Tim James: The glories, miseries and meaningfulness of intoxication

By , 28 March 2023

A few weeks back someone kindly gave me a book, of which he’d received three copies as Christmas presents. It was easy to see why it had been such an obvious gift for a wine lover: With a lush Titian bacchanal on the cover, the book is called Drunk, and subtitled How we sipped, danced, and stumbled our way to civilization. Looks like fun – and designed to make us feel good about our devotion to fermented grape juice. The book opens thus: “People like to masturbate. They also like to get drunk and eat Twinkies.” Catching buyers, and even readers, with the such baited hooks is clearly a vital consideration for author (Edward Slingerland) and publisher (Little Brown Spark, 2021). 

And fun the book is, and make us feel good it does – up to a point. But the title and cheerful vulgarity are partly a misrepresentation. Firstly because the book, although not at all heavy and often amusingly written, is much more serious than the breeziness might suggest. The author is a Canadian professor of philosophy, and a great deal of (mostly secondary) research lies behind his book. It is also far from being the simple celebration of alcoholic buzz implied by the title – it is that, but it also pays a great deal of attention to the widespread and appalling effects of alcohol abuse, social and individual.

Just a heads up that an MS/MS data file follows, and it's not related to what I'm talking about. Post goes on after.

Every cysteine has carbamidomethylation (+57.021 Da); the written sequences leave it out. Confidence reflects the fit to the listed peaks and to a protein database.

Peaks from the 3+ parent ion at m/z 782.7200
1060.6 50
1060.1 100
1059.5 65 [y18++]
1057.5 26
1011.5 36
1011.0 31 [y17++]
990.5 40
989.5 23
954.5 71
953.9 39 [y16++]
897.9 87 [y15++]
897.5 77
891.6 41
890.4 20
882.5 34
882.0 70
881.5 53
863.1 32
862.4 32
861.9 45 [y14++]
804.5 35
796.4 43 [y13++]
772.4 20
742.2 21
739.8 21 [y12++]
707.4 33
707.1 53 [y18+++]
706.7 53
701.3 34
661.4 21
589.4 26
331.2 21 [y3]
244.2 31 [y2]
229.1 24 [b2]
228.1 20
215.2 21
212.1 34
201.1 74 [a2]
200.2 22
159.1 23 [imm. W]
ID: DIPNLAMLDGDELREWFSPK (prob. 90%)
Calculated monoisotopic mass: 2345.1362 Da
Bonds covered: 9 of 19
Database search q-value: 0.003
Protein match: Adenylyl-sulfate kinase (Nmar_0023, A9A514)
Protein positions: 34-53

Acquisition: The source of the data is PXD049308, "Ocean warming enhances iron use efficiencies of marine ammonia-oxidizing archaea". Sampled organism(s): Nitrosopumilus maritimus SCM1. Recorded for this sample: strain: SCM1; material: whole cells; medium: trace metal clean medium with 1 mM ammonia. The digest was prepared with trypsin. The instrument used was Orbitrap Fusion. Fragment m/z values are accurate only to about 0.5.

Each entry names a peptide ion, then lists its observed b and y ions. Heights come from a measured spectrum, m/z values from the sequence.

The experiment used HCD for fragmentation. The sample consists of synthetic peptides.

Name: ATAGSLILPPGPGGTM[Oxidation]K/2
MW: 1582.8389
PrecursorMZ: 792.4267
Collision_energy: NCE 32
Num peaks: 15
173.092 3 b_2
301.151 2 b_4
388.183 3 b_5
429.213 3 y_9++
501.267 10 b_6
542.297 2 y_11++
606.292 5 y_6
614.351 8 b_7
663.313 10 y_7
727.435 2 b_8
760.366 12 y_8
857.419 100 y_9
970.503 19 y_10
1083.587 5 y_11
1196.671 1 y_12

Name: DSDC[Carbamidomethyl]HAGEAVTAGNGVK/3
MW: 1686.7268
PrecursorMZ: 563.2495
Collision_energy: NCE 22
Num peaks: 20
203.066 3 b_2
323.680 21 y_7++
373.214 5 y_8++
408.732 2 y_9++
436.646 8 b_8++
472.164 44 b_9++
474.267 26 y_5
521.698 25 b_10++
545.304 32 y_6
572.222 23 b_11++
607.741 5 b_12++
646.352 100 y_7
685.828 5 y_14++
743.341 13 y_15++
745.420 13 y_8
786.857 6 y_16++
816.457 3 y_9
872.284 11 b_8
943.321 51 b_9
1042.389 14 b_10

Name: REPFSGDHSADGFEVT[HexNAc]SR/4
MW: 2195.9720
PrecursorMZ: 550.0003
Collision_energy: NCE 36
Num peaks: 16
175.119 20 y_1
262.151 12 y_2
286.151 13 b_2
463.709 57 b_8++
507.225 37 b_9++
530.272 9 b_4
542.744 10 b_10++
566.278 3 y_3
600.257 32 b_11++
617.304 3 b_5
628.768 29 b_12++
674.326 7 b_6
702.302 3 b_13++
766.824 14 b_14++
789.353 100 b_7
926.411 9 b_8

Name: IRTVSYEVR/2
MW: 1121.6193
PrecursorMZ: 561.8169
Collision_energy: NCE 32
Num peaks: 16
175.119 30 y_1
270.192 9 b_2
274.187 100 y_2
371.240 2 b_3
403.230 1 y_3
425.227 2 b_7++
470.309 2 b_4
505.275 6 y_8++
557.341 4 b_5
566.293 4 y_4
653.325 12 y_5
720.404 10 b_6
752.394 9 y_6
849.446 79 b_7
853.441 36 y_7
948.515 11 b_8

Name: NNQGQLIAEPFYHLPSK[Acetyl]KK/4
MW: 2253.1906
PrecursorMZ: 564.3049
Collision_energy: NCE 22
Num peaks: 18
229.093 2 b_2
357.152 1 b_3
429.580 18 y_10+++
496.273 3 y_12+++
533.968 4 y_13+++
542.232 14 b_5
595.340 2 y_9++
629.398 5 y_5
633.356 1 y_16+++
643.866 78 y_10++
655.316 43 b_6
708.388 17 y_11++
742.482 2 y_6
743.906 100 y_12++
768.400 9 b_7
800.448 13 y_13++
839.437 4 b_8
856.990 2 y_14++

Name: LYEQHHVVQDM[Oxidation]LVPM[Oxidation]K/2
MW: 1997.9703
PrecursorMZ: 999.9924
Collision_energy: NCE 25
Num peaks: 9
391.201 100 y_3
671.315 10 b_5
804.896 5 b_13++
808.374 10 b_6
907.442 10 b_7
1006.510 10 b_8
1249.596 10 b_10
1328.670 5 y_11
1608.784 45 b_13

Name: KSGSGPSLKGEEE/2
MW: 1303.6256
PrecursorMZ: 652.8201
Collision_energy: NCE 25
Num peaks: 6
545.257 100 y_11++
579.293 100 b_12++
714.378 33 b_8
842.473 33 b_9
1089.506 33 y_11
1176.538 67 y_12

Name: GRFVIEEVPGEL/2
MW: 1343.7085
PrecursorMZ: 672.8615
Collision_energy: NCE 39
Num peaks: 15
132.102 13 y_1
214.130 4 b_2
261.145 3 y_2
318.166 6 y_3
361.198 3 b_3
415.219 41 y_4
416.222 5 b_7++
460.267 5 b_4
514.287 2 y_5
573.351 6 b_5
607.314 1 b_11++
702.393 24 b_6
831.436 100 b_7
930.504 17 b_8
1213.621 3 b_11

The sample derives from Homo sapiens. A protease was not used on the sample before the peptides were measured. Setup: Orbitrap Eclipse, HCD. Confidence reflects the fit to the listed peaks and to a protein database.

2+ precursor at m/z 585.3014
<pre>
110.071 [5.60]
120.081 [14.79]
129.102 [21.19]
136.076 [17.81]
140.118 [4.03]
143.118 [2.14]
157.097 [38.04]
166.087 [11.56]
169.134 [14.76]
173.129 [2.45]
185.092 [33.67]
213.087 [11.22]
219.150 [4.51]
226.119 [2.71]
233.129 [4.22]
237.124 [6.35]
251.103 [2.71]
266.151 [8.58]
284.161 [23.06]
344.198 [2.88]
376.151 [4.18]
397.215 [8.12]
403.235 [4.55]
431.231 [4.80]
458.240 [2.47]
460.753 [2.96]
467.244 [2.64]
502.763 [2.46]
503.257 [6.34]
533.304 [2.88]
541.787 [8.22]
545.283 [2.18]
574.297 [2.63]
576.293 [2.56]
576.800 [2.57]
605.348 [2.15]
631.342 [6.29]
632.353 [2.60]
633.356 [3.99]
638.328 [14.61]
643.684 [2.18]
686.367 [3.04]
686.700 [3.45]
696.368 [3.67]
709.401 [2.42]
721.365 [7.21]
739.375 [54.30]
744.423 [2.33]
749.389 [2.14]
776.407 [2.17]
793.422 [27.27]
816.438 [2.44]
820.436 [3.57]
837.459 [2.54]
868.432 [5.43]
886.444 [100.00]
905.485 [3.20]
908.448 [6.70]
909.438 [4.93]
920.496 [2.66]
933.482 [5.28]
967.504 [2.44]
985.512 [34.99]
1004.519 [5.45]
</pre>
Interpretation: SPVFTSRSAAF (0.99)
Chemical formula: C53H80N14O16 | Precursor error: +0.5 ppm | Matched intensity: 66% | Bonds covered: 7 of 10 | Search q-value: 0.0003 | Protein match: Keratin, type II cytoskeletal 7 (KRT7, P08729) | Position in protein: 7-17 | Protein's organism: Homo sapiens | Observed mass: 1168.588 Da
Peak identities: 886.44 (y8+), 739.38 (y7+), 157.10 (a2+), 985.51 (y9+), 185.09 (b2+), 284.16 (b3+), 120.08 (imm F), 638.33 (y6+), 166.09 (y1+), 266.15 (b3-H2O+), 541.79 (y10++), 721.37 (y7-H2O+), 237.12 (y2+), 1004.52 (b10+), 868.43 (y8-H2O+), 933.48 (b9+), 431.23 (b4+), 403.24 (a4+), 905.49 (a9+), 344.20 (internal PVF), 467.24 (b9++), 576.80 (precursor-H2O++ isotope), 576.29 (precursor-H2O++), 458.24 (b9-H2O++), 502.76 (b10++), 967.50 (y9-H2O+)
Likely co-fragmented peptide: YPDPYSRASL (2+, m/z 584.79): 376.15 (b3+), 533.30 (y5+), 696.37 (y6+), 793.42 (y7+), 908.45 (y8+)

Partly, the book is an attempt to bridge that gulf. And one way of expressing the gulf is to ask why, if alcohol is as unremittingly bad for our bodies and our social fabric as doctors and sociologists tell us, why hasn’t evolution done more to discourage us from finding pleasure in it?